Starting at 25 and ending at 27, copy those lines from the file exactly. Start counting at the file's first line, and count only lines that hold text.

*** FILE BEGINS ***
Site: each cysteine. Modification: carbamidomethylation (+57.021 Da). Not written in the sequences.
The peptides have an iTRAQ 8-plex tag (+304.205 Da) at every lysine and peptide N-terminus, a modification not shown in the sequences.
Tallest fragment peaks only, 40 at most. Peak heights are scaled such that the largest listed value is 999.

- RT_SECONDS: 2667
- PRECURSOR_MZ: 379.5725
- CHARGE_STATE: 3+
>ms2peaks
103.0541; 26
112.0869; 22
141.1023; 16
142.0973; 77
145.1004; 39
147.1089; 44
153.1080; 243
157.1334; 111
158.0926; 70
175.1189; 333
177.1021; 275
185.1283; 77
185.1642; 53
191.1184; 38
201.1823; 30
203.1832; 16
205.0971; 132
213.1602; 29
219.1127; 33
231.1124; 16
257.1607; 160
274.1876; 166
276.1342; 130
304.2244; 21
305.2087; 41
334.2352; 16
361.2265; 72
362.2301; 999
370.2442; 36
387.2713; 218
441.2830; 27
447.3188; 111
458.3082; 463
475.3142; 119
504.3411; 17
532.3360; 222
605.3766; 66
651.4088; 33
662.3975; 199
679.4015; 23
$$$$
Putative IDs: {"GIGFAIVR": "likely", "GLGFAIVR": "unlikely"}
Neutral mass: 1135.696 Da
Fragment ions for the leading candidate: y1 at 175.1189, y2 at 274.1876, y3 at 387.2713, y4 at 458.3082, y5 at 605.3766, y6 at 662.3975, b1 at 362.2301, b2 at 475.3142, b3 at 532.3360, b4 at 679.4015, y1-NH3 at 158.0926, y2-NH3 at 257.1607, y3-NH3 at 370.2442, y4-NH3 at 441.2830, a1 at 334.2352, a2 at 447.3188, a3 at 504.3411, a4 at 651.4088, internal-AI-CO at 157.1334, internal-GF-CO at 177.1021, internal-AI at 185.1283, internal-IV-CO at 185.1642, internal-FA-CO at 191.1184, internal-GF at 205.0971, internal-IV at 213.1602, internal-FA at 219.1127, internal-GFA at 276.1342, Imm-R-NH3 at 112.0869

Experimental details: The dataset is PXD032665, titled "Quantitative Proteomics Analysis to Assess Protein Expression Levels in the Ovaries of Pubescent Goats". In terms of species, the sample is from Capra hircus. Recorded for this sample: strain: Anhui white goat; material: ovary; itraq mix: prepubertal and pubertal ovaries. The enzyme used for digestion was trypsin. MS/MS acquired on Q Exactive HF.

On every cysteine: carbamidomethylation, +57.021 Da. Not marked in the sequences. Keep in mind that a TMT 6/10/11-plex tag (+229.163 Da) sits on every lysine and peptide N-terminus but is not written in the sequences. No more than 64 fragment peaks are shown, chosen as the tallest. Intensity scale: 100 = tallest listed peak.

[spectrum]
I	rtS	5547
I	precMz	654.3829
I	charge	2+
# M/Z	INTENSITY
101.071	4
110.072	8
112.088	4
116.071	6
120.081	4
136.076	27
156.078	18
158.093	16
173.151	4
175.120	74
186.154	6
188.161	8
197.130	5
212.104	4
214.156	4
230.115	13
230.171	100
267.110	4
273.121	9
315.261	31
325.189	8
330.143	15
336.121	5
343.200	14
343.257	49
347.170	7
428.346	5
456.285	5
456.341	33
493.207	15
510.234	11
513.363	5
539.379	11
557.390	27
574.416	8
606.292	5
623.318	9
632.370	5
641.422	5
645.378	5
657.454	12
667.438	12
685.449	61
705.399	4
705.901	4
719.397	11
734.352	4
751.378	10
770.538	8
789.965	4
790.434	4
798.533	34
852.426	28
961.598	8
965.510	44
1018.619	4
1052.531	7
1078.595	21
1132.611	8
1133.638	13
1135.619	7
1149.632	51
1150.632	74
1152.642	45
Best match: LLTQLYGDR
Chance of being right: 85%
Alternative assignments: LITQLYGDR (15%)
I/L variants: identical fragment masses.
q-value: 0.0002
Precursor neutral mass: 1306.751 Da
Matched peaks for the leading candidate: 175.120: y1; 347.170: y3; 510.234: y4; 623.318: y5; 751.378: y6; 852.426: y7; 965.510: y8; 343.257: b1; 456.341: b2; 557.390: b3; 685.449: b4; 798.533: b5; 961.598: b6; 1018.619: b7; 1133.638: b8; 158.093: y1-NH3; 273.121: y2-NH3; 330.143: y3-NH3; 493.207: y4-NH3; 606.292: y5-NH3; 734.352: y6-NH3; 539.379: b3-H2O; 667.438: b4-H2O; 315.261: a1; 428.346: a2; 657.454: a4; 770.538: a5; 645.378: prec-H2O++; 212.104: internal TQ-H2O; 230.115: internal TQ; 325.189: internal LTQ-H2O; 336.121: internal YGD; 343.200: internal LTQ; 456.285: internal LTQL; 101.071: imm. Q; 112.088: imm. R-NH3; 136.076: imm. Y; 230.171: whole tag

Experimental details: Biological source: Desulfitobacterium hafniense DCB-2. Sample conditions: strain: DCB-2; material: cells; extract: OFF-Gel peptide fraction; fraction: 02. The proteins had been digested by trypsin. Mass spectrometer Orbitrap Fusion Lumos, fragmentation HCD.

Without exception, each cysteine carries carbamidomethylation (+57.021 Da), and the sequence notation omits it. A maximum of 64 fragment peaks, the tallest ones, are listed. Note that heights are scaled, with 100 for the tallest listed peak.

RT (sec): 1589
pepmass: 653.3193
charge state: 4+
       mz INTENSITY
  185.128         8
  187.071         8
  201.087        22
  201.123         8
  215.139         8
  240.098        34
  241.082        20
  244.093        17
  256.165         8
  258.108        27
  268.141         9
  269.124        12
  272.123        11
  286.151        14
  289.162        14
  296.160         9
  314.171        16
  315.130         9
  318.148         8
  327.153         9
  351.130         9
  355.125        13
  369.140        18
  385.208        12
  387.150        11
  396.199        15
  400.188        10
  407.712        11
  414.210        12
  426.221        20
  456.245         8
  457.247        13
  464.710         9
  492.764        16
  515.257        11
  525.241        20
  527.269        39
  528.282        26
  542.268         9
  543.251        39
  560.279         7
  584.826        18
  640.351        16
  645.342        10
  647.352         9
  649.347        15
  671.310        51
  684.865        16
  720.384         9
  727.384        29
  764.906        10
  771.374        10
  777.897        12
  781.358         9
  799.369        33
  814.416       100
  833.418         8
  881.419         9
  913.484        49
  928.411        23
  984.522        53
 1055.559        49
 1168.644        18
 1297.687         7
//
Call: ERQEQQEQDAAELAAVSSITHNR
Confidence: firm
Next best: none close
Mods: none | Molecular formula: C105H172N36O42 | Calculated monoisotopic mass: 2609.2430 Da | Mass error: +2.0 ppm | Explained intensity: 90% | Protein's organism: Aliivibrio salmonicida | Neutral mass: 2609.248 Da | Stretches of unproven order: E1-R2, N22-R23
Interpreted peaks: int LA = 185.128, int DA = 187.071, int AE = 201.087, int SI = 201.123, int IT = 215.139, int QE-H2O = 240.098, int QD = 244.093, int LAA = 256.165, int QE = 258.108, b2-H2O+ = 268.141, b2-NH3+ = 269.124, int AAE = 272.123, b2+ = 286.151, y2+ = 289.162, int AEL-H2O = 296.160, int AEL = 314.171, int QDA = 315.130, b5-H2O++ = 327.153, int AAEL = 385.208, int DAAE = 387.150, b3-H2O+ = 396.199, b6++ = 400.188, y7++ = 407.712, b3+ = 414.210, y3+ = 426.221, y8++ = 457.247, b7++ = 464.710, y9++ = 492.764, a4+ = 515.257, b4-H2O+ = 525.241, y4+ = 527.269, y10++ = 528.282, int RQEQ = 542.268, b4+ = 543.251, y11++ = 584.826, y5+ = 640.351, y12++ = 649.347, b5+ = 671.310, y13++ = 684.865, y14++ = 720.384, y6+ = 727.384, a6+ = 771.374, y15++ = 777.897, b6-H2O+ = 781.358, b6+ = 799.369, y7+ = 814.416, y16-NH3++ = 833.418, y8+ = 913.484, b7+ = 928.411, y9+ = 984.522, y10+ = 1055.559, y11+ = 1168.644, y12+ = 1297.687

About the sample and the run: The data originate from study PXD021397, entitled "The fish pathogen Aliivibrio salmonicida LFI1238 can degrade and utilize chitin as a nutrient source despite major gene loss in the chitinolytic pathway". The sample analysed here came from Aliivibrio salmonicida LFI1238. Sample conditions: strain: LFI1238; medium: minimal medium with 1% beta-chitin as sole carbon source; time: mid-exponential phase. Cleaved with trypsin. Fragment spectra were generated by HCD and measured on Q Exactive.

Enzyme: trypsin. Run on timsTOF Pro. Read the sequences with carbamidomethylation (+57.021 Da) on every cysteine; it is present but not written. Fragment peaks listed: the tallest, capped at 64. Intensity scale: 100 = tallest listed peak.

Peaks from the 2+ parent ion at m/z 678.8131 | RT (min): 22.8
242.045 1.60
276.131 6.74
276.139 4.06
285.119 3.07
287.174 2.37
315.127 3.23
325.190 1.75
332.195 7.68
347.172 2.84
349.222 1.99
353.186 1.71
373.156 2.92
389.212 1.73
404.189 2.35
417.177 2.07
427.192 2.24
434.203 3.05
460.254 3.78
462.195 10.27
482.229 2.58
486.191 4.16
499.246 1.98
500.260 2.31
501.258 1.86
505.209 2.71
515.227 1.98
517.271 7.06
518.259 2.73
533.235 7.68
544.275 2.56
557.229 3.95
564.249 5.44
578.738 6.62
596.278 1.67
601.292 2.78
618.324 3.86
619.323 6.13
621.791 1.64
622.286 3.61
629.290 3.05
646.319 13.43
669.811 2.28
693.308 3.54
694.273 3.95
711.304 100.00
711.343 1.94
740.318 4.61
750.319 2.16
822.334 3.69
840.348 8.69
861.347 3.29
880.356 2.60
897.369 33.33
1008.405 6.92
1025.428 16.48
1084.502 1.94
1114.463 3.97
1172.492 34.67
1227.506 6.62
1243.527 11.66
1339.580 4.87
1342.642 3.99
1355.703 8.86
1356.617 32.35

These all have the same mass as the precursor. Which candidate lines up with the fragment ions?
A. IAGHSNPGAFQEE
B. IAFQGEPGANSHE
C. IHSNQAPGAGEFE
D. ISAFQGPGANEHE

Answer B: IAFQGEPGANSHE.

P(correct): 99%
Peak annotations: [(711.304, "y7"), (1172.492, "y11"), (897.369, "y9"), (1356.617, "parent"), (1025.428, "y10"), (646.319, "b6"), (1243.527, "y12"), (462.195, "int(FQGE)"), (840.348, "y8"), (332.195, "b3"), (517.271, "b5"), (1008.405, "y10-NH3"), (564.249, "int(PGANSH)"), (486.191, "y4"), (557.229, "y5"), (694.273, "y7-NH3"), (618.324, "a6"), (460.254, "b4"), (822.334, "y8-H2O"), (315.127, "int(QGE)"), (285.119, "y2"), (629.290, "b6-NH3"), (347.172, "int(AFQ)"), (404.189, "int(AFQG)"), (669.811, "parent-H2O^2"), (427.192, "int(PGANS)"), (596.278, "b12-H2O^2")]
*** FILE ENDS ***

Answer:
213.1602; 29
219.1127; 33
231.1124; 16